Now, I quite proudly say that I’m both a plotter and a panster. . .depending on the story and the timeframe.  The point is not to reignite the Plotter vs. Panster debate but rather to say: be open to exploring new methods. Be willing to try new things that will not only help you figure out what does and doesn’t work for you, but will make you more confident in those methods. There is always room to grow and you’ll learn about yourself in the process.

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OPERATION ZULU: REDEMPTIONBrand-new 5-part Serial Novel! 

They never should’ve existed.  Now they don’t. 

 In the aftermath of their first highly successful op, the first all-female special ops team, known as Zulu, discovered that innocent civilians—women and children—died at their hands. Zulu was set up to take the devastating fall.  Fearing for their lives, Zulu vanished. With new identities and spread across the globe, they lived in relative but isolated peace—yet still haunted by the past. Terrified of being discovered.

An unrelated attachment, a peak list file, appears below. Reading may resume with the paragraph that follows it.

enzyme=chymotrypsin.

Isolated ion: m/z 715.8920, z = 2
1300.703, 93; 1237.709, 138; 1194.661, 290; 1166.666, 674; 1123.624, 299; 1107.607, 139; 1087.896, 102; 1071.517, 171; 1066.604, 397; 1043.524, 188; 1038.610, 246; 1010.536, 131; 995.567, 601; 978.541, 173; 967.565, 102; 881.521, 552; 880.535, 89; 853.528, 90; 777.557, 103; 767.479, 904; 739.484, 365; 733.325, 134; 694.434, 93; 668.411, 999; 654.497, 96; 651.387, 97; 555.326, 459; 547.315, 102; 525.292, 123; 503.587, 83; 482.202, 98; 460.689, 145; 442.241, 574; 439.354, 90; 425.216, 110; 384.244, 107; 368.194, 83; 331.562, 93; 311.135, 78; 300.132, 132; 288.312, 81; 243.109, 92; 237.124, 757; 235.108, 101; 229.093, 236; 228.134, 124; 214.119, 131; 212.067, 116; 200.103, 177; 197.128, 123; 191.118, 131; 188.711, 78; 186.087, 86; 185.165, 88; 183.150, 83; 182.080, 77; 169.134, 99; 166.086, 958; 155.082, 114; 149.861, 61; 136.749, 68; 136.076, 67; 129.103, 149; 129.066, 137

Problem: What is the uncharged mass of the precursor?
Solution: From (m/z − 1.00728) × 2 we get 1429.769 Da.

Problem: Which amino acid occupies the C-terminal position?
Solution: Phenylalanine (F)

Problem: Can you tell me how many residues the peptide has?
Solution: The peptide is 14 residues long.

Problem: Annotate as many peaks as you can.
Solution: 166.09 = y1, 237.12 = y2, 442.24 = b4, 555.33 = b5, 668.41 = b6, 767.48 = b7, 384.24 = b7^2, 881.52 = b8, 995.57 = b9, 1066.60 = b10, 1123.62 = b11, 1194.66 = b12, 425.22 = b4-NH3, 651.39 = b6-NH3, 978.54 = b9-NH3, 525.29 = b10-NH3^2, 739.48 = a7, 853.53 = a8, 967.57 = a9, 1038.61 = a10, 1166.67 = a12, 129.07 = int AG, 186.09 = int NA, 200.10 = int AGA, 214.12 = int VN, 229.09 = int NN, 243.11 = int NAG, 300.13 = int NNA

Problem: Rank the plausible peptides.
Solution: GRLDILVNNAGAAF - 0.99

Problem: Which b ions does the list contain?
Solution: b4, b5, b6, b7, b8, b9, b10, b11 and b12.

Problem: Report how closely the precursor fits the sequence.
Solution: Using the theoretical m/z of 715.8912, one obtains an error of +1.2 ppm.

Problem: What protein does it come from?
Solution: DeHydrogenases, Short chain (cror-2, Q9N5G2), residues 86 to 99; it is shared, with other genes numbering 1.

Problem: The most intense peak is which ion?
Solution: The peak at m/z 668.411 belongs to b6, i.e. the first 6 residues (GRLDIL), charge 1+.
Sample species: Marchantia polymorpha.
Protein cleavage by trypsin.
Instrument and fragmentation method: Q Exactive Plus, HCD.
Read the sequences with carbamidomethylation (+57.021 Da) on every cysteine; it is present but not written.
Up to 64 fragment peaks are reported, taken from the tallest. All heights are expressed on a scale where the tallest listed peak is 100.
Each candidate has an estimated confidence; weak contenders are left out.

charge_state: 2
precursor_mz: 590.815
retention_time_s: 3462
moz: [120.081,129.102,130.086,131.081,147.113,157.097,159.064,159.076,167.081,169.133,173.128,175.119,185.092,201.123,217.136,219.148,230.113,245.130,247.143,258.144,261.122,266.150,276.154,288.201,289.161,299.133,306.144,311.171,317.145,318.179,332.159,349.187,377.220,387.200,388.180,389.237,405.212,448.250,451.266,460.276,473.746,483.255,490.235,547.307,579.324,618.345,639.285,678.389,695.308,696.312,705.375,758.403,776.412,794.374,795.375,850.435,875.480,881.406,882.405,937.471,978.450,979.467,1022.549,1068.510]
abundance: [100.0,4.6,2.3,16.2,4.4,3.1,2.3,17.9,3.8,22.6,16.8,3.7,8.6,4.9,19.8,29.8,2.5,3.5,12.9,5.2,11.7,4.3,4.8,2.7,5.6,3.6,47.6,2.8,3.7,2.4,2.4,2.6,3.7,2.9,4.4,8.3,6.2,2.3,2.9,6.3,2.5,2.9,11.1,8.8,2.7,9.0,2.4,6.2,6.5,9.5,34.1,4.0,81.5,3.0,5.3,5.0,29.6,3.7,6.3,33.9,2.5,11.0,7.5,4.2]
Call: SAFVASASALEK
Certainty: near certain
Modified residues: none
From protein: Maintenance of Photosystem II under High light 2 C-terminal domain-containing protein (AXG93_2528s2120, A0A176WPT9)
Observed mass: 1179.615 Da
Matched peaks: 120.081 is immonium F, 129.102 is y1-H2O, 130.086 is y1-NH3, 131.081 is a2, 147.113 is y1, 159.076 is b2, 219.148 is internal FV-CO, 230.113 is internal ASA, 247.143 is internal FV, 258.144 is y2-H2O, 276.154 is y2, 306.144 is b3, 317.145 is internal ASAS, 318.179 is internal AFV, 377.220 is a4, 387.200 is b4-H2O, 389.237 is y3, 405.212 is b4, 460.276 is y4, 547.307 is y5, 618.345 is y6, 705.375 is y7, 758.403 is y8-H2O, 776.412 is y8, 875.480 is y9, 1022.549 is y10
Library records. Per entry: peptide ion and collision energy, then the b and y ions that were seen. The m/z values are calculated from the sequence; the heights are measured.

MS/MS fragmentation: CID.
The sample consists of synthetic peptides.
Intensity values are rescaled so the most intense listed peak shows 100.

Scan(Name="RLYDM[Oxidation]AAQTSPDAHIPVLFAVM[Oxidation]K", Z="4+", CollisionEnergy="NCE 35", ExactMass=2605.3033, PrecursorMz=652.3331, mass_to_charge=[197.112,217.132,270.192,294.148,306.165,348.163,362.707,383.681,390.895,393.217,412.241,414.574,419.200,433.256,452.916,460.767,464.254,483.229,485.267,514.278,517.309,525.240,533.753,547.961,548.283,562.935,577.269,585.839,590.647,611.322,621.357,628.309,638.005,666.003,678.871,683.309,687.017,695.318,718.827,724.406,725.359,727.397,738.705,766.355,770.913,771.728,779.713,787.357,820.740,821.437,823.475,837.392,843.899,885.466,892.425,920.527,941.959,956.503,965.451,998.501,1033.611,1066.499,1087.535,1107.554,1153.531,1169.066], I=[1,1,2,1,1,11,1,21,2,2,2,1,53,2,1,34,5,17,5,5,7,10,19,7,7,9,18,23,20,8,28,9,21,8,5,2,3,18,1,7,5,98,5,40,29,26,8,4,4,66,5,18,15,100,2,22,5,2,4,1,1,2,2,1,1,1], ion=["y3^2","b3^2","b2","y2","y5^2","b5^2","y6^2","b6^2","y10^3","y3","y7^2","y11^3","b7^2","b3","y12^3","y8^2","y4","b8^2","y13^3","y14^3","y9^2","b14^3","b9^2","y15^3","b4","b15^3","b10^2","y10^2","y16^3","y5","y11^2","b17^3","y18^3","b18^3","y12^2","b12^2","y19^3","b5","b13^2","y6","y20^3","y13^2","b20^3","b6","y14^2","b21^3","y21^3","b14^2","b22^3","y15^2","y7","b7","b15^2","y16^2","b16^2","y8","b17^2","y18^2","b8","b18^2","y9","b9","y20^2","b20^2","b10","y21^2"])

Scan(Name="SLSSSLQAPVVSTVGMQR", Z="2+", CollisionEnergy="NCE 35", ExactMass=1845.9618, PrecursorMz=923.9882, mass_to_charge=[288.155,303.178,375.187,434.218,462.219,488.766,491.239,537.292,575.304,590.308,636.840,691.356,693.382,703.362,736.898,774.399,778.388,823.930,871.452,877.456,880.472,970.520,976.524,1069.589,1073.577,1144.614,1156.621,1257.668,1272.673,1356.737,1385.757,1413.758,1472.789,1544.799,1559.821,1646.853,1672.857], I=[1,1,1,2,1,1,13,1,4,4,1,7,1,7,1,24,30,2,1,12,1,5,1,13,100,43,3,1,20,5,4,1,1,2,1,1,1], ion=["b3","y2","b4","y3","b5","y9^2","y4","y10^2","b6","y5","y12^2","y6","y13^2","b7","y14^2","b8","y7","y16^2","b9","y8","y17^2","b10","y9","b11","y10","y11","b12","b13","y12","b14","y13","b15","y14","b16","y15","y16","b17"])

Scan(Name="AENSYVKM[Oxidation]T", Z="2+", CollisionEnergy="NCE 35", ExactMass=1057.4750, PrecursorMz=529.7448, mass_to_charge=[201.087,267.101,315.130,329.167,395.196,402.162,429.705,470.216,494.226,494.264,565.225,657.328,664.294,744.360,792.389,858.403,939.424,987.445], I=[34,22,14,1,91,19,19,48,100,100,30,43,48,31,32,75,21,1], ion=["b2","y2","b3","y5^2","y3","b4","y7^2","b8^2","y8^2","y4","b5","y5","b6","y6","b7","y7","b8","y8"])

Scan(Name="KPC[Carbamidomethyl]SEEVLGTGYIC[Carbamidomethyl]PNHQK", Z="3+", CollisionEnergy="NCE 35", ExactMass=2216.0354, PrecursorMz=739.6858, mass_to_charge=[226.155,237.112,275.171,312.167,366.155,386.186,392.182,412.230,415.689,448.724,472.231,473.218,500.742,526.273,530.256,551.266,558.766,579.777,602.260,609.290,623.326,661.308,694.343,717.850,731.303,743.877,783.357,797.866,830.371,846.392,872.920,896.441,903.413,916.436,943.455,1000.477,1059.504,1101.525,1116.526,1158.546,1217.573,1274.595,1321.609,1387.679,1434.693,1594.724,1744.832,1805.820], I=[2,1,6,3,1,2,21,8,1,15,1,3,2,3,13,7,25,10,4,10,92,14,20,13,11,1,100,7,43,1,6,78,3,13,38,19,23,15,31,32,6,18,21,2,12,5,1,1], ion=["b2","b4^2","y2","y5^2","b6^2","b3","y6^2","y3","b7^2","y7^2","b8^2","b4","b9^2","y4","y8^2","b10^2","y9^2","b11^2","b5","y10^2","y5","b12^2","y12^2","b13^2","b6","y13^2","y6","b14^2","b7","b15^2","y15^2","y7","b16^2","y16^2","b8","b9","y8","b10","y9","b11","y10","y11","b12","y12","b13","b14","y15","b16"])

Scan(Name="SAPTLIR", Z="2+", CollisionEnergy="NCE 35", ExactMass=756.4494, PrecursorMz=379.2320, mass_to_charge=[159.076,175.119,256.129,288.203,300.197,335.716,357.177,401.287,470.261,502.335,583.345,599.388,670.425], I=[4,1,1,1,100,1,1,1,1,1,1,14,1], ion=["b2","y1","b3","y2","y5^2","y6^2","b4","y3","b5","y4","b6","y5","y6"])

Five years after that horrific night, they’ve begun to hope they might be safe and the tragedy forgotten.  Until two of them are murdered.

Download the FREE TEASER--RIGHT NOW!! Beginning 7/18, each part will release weekly. Start the adventure today!! 


  1. I set an aggressive goal for myself this year. I want to complete my first drafts in 2 months. I have one hour to write each night, so I needed to make sure I wrote about 1500 words at each sitting. I'd already been heading toward full-fledged plotting, so I had sixty scenes laid out on my Scrivener cards. I found out I could easily hit my mark. Just knowing what I'd be writing beforehand and having knowledge of what was coming made it much easier to get the words down. And my writing feels much more natural. I finally see a definite voice (it helps that this one is YA and I can release my inner teen). The book I just completed took about five months and I only loosely plotted that. It was a struggle throughout it slowed me down, spending my first thirty minutes just trying to figure out what came next. To me, plotting gave me the freedom to write the scene, taking away the concerns of writing myself into a corner. Thanks for the post Ronie!